Getting IO and time statistics for SQL Server queries


By:   |   Updated: 2007-05-31   |   Comments (3)   |   Related: More > Performance Tuning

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Problem

If you're like any other DBA or developer in the world, writing sound T-SQL code and performance tuning is one of your primary duties. There are many tools, both native to SQL Server and third-party, that assist you in this endeavor.  But in thinking about writing and tuning queries, what should the focus be? For many, the length of time taken to execute the query is "good enough". One focus should be on the resources used by the server, since the length of time taken to execute the query can vary based on other server activity. In addition to using Profiler and Execution Plans, consider using SET STATISTICS IO and SET STATISTICS TIME.

Solution

SET STATISTICS IO and SET STATISTICS TIME are two settings that can help you measure the absolute resources needed by a server during query execution. SET STATISTICS IO displays statistics on the amount of disk activity generated by the query. SET STATISTICS TIME displays the amount of time needed to parse, compile, and execute each statement in the query. By writing a query a few different ways you can compare the statistics and determine the best statement to deploy to production.

Turning these settings on can be done one of two ways. First this can be done by using the SET commands to turn on and off these options or you can turn these options on and off by using the option settings in Query Analyzer.

Before you run the commands you need to turn on these settings and then issue your SQL statements. In addition, once these are turned on you will get these statistics for all queries for the current session you are working in until you have turned these settings off.

SET STATISTICS IO

Here is an example of turning the STATISTICS IO on and off.

-- turn on statistics IO
SET STATISTICS IO ON 
GO -- your query goes here
SELECT * FROM Employee
GO
-- turn off statistics IO
SET STATISTICS IO OFF 
GO

Here is an example of the output with SET STATISTICS IO turned on (the query statement evaluated is a cursor). From this we can see that there are several iterations for each time the cursor loops through the data.  Each of these shows how many pages are accessed for each process that SQL Server executes.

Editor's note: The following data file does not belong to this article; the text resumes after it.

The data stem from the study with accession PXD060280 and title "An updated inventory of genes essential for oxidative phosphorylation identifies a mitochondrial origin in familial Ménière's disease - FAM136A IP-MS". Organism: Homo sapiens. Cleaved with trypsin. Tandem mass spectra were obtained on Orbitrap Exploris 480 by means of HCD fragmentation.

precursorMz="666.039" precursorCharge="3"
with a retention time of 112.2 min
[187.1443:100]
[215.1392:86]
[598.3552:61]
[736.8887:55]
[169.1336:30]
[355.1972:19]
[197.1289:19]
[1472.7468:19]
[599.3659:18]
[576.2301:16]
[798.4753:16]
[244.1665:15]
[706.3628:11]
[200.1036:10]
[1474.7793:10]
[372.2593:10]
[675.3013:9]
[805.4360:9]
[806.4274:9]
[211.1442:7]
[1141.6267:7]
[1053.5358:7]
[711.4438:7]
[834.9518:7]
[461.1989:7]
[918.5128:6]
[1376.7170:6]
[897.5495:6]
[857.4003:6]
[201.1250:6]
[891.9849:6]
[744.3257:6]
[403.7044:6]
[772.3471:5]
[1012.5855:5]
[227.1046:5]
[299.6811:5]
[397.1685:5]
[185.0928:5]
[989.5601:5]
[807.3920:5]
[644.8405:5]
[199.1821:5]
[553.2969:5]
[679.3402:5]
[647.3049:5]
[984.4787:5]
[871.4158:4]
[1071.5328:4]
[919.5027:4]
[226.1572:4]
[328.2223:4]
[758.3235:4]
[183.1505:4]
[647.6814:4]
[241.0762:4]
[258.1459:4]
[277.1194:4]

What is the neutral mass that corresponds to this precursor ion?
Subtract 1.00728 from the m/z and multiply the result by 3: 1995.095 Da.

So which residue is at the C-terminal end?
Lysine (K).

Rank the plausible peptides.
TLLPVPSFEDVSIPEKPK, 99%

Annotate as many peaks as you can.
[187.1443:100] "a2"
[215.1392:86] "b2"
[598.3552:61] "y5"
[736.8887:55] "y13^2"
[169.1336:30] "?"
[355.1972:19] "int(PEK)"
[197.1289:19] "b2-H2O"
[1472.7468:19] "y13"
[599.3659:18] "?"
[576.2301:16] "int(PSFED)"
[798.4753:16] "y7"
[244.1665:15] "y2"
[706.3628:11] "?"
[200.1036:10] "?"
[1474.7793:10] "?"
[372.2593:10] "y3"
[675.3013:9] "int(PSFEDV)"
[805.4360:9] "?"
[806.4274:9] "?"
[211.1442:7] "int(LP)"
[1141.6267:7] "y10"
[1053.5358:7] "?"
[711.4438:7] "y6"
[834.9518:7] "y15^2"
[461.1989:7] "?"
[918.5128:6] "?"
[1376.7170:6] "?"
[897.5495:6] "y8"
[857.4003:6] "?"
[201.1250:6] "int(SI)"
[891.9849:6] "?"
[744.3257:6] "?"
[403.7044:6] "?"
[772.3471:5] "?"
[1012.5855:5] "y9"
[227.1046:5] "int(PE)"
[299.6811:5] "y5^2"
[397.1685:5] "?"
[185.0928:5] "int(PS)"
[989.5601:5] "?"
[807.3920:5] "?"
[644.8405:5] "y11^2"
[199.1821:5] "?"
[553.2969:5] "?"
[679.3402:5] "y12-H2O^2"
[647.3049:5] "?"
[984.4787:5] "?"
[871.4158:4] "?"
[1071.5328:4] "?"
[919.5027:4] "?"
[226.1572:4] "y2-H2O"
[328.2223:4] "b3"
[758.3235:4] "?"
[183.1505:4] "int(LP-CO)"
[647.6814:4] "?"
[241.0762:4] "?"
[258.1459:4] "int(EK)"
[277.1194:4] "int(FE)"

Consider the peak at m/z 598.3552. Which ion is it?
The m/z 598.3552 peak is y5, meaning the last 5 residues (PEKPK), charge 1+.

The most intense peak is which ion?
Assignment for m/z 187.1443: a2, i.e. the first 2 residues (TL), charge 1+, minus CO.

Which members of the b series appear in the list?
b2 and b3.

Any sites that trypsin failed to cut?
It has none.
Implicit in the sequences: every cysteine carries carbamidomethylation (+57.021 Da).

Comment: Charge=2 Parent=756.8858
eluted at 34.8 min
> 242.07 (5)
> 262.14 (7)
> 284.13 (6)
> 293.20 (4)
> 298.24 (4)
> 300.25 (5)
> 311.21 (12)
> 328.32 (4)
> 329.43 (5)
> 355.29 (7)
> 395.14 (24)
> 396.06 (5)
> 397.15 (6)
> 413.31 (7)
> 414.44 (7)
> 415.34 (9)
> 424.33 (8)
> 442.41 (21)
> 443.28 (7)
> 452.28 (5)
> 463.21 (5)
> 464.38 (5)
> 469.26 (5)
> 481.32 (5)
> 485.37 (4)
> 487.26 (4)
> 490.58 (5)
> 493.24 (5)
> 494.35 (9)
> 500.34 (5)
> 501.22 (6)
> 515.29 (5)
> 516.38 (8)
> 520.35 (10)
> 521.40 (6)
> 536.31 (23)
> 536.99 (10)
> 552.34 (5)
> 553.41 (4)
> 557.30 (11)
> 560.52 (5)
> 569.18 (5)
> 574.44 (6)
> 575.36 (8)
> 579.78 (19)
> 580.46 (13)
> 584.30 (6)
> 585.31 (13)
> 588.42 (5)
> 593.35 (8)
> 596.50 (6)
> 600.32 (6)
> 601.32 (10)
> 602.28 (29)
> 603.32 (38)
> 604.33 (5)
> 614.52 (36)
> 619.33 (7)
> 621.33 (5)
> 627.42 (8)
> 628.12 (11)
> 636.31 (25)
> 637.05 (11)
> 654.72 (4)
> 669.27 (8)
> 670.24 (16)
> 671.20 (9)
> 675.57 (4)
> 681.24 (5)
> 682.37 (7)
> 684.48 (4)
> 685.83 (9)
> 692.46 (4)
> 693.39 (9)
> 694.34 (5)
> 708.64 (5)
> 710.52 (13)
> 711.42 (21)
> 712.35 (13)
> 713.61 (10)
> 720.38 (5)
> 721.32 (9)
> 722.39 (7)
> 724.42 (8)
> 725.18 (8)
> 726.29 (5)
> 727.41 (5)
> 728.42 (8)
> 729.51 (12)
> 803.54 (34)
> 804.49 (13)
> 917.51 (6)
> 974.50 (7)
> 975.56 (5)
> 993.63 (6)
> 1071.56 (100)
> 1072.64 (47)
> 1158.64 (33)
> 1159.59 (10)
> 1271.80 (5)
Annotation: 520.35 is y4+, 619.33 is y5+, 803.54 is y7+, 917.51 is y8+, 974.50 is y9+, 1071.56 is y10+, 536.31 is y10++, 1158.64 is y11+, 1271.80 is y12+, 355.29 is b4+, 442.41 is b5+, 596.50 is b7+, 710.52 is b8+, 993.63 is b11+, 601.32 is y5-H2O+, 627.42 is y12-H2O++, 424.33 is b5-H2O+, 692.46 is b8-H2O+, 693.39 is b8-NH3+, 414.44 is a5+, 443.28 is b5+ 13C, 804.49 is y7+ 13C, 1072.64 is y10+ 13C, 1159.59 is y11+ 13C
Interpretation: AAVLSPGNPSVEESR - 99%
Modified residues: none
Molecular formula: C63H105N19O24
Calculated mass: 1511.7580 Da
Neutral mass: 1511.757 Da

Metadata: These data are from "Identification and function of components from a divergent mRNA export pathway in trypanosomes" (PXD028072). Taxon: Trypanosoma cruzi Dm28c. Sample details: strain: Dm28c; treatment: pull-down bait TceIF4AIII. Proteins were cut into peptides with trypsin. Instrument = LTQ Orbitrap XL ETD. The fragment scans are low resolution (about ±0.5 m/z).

results

SET STATISTICS TIME

Here is an example of turning the STATISTICS TIME on and off.

-- turn on statistics IO
SET STATISTICS TIME ON 
GO -- your query goes here
SELECT * FROM Employee
GO
-- turn off statistics IO
SET STATISTICS TIME OFF 
GO

Here is an example of the output with SET STATISTICS TIME turned on. This output shows the time in milliseconds for each operation to complete.  These times could vary depending on when this is run, the load on the system as well as the size of the data set.

execution times

SET STATISTICS IO and STATISTICS TIME from SSMS Options

To set the STATISTICS IO and STATISTICS TIME options inside Query Analyzer, click Tools -> Options -> Connection Properties and then check either or both "Set statistics time" or "Set statistics IO".

options

There you have it. Two more additional pieces of information that can be used to determine how your queries are executing. The data you get from the execution plan is helpful, but these additional pieces of information provide additional insight as to how your queries are performing.

Next Steps


Last Updated: 2007-05-31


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About the author
MSSQLTips author Tim Cullen Tim Cullen has been working in the IT industry since 2003 and currently works as a SQL Server Reports Developer.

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Comments For This Article




Wednesday, September 10, 2014 - 7:21:26 PM - Greg Coles Back To Top

Any way to force a separate time to show for the WITH groupings? I have a statement with several WITH's before a MERGE statement. It looks like the execution time includes the total time it takes to do the WITH groupings as well as the MERGE.

Greg


Sunday, March 16, 2014 - 11:57:09 AM - Tim Cullen Back To Top

Hi Jared:

 

I don't think performance is impacted but I'll have to do some research. Some of the set options are applicable to the current session only. Also, I have seen occasions where extra output causes errors while running some applications.

 

Tim


Friday, March 14, 2014 - 9:58:46 AM - Jared Pavan Back To Top

I noticed that you turn STATISTICS IO ON, then OFF after the execution. Other than having the extra output in the Results pane, are there any negative performance effects of leaving STATISTICS IO and STATISTICS TIME ON permanantly?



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